New Delhi: India plans to focus defence spending more on the domestic market instead of importing combat planes, ships and submarines, after saying on Monday it will leave military spending for 2016/17 largely unchanged following years of increases.
Major global defence companies have been circling over the Indian market, buoyed by the military's modernisation plans worth more than $100 billion.
But the government of Prime Minister Narendra Modi has vowed to end the military's dependence on imports that have made it the world's largest buyer, according to the Stockholm International Peace Research Institute.
"For the first time this government is having a look at our procurement policies and they are telling the military we are not interested in your outright purchases anymore," said Deba R. Mohanty, chairman of Indicia Research and Advisory, a consulting firm on defence affairs.
India's military is deployed on the border with China as well as Pakistan and says it has to plan for a "collusive threat" from them both. For decades it relied on the former Soviet Union to supply planes, ships and artillery.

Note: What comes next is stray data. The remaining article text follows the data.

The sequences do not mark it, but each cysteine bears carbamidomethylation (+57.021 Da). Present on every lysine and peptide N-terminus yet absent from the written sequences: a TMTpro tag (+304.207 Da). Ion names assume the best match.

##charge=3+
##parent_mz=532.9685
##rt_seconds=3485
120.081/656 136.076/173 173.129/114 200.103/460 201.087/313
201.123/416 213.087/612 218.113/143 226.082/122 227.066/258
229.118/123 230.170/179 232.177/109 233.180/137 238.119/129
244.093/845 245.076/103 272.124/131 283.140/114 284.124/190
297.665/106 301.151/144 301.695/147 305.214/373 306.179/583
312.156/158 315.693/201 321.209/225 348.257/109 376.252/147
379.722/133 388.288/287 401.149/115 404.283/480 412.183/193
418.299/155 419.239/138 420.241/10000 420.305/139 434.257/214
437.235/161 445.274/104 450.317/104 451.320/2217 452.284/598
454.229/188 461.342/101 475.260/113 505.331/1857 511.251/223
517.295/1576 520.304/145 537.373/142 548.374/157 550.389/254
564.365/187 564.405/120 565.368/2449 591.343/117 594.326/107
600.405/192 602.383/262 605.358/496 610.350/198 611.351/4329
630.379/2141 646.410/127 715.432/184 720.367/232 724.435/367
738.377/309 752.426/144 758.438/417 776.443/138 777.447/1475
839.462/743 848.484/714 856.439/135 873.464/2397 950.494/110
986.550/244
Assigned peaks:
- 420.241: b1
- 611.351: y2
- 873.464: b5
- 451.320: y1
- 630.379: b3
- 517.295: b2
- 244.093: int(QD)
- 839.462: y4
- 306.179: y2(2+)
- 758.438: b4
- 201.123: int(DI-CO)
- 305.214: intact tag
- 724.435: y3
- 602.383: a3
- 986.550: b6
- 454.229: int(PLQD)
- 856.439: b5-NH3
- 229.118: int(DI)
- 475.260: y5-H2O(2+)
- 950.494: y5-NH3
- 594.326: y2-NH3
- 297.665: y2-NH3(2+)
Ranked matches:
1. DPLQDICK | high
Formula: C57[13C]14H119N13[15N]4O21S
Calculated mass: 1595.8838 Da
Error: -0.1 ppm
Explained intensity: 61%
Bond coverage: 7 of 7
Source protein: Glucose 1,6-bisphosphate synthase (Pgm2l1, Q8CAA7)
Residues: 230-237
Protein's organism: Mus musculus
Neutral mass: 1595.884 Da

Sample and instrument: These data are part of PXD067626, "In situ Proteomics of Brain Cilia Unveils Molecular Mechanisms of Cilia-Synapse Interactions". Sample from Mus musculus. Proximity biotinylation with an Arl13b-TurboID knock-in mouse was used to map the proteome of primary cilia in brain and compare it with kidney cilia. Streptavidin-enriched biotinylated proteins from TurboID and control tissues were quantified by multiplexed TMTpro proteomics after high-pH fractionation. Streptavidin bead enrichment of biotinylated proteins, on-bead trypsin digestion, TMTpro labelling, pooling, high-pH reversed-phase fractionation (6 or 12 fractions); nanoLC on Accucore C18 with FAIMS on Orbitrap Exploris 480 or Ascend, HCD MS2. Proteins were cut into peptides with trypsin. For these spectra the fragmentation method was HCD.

Then it turned to Western manufacturers including France, United Kingdom and in recent years Israel and the United States for expensive combat planes, missiles and surveillance planes.
In his federal budget presented to parliament on Monday Finance Minister Arun Jaitley allocated 2.49 trillion Indian rupees ($36.5 billion) for defence, a 0.96 percent increase over the 2015/16 allocation of 2.46 trillion rupees.
Amit Cowshish, who handled defence accounting in the ministry, said more than funds, the bigger problem was lack of clarity on the defence procurement policy.
"It's not that the money is not there, it's that there's no still no clear-cut policy on indigenous manufacture, the procedures etc. That is why even the money that has been allocated ends up not being spent."
The budget papers showed that the military didn't spend the full amount given to it last year. The revised estimate for spending for the fiscal year ending in March was 2.24 trillion rupees.
Defence wages and pensions have also risen this year, making even less money available for modernisation, Cowshish said.
China is expected to announce a large rise in defence spending next month, as the ruling Communist Party seeks to assuage the military's unhappiness at sweeping reforms and as worries over the South China Sea and Taiwan weigh on Beijing.